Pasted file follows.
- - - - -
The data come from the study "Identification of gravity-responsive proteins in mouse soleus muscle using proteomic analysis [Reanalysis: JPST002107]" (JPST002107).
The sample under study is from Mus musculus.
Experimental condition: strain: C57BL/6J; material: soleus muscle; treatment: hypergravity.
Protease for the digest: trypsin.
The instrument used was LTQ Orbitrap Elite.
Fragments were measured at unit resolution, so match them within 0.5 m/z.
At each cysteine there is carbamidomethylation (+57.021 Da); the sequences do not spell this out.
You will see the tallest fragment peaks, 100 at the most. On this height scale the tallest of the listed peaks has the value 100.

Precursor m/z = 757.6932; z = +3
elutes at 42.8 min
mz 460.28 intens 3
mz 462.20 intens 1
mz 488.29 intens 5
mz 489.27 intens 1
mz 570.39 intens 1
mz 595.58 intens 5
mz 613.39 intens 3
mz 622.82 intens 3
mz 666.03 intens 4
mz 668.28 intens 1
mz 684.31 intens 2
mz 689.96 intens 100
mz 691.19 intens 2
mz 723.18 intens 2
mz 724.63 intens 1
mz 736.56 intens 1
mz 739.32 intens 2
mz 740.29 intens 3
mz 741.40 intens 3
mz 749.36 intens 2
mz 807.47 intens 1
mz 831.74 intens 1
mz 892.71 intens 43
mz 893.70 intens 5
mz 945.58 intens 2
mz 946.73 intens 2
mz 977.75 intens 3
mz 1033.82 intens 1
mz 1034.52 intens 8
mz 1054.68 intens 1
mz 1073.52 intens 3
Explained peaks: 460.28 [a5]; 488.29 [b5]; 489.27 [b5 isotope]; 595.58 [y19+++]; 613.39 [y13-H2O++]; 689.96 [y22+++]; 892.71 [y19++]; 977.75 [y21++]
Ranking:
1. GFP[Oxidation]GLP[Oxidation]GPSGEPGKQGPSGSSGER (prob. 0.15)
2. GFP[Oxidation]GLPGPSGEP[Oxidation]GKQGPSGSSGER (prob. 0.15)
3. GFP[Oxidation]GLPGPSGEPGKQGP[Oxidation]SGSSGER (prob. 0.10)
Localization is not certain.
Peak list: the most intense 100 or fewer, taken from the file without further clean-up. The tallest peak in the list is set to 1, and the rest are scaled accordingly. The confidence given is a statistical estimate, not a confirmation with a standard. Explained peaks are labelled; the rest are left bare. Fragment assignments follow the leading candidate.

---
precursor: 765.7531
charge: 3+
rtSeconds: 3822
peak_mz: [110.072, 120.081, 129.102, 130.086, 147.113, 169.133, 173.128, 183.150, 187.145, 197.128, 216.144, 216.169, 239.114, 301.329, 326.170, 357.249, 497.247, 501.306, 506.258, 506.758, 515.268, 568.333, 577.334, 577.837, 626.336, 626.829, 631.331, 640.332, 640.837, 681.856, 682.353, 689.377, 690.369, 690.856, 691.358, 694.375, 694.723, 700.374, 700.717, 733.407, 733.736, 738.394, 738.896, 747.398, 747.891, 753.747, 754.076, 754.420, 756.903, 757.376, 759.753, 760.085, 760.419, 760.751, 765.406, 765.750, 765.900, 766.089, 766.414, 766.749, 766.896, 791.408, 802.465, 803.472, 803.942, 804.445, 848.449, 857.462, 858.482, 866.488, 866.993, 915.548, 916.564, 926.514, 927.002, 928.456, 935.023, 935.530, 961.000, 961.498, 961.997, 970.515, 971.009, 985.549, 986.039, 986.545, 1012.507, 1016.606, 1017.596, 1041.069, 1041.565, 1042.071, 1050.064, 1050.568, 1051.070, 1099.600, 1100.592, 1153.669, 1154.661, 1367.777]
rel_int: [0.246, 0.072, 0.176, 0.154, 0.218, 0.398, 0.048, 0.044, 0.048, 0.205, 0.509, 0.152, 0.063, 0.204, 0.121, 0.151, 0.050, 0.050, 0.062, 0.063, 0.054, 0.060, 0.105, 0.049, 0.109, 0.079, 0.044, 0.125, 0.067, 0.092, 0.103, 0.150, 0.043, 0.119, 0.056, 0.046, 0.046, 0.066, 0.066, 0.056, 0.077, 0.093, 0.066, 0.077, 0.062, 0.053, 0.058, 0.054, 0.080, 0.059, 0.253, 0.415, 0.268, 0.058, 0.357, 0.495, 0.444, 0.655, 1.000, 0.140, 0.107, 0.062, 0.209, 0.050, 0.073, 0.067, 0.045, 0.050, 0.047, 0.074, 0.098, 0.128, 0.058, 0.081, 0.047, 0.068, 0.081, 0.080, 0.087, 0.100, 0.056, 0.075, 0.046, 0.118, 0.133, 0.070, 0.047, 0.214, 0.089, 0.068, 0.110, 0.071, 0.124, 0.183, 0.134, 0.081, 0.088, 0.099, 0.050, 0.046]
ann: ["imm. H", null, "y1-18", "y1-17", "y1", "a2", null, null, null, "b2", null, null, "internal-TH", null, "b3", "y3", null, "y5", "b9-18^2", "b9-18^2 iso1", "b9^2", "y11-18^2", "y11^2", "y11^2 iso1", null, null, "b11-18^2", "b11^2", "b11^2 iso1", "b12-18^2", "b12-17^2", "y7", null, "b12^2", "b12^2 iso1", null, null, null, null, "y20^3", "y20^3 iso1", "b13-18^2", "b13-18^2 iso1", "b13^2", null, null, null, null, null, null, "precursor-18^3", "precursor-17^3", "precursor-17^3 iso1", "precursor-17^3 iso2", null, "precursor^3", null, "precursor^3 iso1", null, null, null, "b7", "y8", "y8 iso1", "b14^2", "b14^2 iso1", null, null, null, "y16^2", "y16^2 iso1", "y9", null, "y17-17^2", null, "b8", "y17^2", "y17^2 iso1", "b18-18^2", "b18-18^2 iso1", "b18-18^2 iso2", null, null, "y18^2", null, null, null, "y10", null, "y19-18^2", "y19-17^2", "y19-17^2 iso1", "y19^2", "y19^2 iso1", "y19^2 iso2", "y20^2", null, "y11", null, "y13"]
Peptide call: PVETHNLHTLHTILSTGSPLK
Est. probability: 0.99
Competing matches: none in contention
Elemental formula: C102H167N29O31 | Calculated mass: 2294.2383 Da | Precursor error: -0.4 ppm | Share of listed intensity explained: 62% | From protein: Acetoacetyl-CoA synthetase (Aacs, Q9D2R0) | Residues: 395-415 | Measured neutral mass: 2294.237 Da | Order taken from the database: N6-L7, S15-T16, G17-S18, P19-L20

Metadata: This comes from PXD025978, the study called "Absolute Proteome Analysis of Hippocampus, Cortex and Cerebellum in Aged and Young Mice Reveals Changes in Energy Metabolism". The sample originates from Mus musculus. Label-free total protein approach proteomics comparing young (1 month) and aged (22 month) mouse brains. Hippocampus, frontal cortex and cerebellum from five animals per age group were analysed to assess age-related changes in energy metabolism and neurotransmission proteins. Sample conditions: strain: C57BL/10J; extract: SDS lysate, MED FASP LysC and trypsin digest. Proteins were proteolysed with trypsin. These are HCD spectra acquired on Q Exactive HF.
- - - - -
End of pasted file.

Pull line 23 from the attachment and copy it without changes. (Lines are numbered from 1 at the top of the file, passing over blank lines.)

mz 691.19 intens 2